Some days I’m on fire. I’ll spend 12 hours writing incessantly, with ideas flowing non-stop, and a great feeling of progress the entire day. I’ll fall asleep exhausted and deeply fulfilled with a big, fat grin on my face. I’ll hope that the next day will be the same.
Sometimes it is. Sometimes it isn’t.
Last week, I promised to get this first article for Positively Positive done. Last week went and is gone, and unfortunately, inspiration wasn’t striking. At first, I started feeling down about my inability to keep my promise. Then, at 2:36 a.m. on a Monday, as I’m trying to fall asleep, I find myself reflecting on my friend telling me “DON’T STRESS!!!!” That’s when it clicked.
Nothing is wrong with me. I can’t be productive and motivated all the time. And I can’t artificially motivate myself to get things done. I have to get in touch with my current of productivity and let it happen naturally.
Of course, once I realized this, that’s when my brain started ticking again. Now, it’s 2:45 a.m. and I’m sitting in a pitch-black room, the only light beaming from my Macbook Air screen, furiously writing. Ahhh, it feels good to be back.
So where does productivity and creativity come from, and how can you tap into it? Here are six tips for getting in the zone:
1) Don’t stress.
If you’re feeling “off,” be patient with that feeling and let it run its course. Once you become aware of how you’re feeling, remind yourself that when the time is right, it will happen. There’s no sense in fighting it. Getting frustrated and putting pressure on yourself will only hinder your ability to create.
2) Stop trying.
Jason Fried of 37 Signals says that if you want to jump-start your creativity, keep your edge, or get more done in fewer hours, you should stop trying so hard. He says that motivation, productivity, and efficiency are not constants, and instead, they come in waves. They ebb and flow. The trick is to recognize, and roll with, a productivity surge when it appears. Even if it’s at 2:45 a.m. on a Monday.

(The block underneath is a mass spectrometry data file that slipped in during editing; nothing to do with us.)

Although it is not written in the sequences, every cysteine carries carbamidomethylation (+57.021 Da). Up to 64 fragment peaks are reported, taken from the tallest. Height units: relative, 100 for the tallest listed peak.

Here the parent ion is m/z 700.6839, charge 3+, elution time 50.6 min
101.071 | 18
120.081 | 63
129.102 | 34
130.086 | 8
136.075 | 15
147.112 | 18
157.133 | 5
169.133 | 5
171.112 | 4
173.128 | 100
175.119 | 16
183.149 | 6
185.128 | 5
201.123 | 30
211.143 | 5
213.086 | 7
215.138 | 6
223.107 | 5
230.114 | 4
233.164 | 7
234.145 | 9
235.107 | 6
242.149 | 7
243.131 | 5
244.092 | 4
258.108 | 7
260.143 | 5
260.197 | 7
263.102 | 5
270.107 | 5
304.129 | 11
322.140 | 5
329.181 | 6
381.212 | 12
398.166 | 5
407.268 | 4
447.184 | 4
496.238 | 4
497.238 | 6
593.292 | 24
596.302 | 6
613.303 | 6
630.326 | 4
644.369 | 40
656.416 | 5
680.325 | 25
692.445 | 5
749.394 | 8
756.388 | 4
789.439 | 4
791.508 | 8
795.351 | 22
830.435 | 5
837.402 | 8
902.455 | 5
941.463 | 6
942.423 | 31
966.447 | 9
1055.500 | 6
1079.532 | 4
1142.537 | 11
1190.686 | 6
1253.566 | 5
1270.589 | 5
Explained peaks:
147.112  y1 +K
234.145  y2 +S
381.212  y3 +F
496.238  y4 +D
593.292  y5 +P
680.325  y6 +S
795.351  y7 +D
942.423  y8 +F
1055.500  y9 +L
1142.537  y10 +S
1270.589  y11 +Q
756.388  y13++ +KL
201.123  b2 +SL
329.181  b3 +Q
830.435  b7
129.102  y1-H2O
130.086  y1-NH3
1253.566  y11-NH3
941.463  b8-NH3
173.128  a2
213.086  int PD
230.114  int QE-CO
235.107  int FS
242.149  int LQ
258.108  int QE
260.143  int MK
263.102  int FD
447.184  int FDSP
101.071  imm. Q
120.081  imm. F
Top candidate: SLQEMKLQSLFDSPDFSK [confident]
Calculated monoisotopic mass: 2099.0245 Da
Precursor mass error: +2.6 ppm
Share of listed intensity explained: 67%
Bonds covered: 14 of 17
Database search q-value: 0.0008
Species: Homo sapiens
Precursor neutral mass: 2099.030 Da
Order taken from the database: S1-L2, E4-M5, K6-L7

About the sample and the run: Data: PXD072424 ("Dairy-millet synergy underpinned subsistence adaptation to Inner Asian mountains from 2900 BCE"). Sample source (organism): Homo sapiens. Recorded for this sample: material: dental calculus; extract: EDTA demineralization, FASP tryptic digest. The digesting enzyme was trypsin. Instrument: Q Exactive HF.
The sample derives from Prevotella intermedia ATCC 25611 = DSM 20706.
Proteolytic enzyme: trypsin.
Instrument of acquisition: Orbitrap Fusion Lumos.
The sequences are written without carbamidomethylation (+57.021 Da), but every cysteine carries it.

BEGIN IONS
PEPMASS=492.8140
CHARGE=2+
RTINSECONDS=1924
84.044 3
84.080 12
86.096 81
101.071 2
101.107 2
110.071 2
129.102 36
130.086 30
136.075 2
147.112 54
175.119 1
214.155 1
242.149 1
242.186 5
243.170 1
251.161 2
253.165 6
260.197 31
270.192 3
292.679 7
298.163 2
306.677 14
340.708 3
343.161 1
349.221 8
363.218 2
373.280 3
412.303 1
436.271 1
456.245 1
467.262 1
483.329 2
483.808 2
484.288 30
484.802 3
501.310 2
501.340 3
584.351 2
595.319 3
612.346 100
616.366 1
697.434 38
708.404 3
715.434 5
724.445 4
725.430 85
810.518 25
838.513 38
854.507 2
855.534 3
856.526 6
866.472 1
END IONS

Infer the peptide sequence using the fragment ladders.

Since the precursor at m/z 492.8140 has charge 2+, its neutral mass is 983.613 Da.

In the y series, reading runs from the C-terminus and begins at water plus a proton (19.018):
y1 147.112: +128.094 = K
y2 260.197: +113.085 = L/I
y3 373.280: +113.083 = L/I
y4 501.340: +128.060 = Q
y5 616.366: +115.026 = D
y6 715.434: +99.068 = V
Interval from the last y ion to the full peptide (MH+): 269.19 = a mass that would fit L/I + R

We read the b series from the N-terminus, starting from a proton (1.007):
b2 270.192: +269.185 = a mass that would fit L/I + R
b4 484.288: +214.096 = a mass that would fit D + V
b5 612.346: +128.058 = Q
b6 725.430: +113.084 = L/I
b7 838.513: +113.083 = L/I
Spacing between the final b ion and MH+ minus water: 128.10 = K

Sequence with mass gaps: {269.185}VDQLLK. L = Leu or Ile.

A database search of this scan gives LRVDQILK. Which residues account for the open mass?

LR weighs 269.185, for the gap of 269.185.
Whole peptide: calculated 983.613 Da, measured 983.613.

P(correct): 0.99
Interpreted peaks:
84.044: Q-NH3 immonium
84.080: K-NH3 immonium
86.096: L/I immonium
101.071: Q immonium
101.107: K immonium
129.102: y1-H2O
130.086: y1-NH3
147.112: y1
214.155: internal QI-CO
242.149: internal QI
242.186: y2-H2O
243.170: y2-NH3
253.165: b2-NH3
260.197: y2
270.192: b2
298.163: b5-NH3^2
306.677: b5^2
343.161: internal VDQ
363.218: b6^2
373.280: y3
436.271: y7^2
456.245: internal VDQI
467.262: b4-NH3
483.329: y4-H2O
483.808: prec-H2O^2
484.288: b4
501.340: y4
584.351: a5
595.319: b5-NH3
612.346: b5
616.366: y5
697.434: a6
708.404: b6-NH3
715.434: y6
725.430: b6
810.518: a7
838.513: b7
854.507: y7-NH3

3) Do less.
Do you start your day with a list of twenty to-dos? If so, you might want to try doing less. Most days, I aim to make one to two big things happen. This means that, by the end of the week, I’ve moved five to ten important things forward. It also means that I feel a sense of accomplishment after I finish those things. Then I give myself space to create and explore and make other things happen. It provides enough structure while allowing for creativity—and play, too. I also find that I get more done by aiming to do less.
4) Change your environment.
Often times, when I feel “off,” it’s because I’m in the wrong environment. If I’ve been staring at a screen for hours upon hours, I might need a walk, a change of scenery, or an intimate conversation with a close friend. When I’m in the wrong place, I’ll usually hear myself saying, “You need to get away from the computer,” or “You should go for a hike,” or “You should give Tony a call.” When I listen to and follow these inclinations, it always has a positive impact on my mood and state.
When I have an experimental mindset, it changes the way I do everything. It takes the emotional resistance out of the experience. I find that I’m more open to taking risks, I focus more on the process than the outcome, and the potential for failure feels like an adventure. If you’re feeling stuck, give yourself a day to experiment, play, and see what comes out of it—minus the pressure.
6) Assess motivations.
When I find myself struggling to do something for three or more days, I’ll start asking myself questions. I’ll ponder what isn’t working, what I hope to gain from doing that thing, and why I’m even doing it in the first place. These questions help me assess whether or not the activity at hand is aligned with my true motivations. If it’s not, I change course, eliminate it altogether, or try something new.
All in all, some days you’ll be on a roll, some days you won’t. That’s normal and human. The trick to being your most productive and creative self lies in accepting that you can’t be inspired all the time. And when you find yourself in those moments of intense focus and flow, run with it and enjoy it until curiosities exhaust.
Amber Rae is a passion catalyst, authority challenger, and motivational muse. In the last 365 days, Amber worked with Seth Godin to launch The Domino Project, helped Derek Sivers turn his book into a best-seller, created revolution.is which shares stories of remarkable people living unconventional lives, and launched a “Passion Experiment” program where she helps people give their dreams direction. She’s been seen in The New York Times, Inc., Forbes, BBC, and on ABC World News. For more about Amber you can visit her website or Twitter.